Hey indie label owners, a bit of advice: When you lose an artist to a major label, make sure you get that major label to slap your logo on all of that artist’s future product. Cuz if they forget, as Sony did with the tiny Ohio label that discovered Meat Loaf, you’ll probably be able to afford that beach house after all.
Steve Popovich, 65, who started Cleveland International Records in 1977 and soon afterward signed the chubby singer named Marvin Lee Aday, persuaded Epic Records to release the wildly successful album.
Epic was owned at the time by CBS. Sony, which bought out CBS Records, paid $6.7 million to Popovich and his former partners in 1998 to settle a lawsuit over royalties from the album.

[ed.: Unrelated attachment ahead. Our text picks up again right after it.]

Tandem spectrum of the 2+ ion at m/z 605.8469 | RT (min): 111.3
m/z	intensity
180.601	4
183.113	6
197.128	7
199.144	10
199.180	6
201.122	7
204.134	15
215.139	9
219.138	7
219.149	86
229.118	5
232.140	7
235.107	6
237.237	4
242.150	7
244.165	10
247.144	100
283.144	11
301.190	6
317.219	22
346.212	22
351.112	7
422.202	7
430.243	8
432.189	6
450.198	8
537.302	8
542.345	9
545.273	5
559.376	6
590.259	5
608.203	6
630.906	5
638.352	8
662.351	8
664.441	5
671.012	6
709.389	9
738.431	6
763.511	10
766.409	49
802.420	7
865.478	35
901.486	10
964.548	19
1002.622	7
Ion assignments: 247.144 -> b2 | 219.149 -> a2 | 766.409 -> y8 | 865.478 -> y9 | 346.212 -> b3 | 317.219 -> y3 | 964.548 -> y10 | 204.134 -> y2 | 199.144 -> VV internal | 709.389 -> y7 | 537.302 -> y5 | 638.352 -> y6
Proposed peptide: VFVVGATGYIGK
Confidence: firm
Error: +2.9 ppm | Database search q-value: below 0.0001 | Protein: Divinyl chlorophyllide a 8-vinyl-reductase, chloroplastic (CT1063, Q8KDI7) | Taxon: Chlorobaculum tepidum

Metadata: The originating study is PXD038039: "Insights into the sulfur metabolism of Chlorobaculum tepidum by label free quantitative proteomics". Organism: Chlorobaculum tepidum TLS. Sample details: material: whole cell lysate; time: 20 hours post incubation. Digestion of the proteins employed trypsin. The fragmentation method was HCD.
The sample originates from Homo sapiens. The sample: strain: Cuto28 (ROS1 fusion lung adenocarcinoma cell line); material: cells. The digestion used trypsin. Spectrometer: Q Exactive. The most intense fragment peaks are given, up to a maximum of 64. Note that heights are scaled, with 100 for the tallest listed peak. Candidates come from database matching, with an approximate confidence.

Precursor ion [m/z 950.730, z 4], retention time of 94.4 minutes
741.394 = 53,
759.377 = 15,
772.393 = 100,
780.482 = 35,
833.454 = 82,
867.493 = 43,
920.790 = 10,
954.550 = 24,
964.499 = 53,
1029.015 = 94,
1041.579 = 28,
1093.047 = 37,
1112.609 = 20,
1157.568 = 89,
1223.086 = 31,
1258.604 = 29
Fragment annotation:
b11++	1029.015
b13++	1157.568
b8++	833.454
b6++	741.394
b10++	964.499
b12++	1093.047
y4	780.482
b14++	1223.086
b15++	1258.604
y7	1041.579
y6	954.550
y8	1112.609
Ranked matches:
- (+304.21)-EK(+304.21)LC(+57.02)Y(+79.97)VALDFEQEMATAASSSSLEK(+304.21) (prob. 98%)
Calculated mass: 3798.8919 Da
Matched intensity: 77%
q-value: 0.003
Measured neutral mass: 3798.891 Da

The settlement required Sony to place the Cleveland International logo on future Meat Loaf albums but Sony did not add the logo to “Bat Out of Hell” for more than a year.
And with the U.S. Circuit Court of appeals upholding Popovich’s win against Sony in a lower court in 2005, that brings the grand total the company will pay to $11.7 before it’s all over, quite the investment, even for a high-selling catalog item. They’re never gonna let the poor guy retire now.
Sony Ordered To Pay $5 Million In Meat Loaf Suit [Billboard]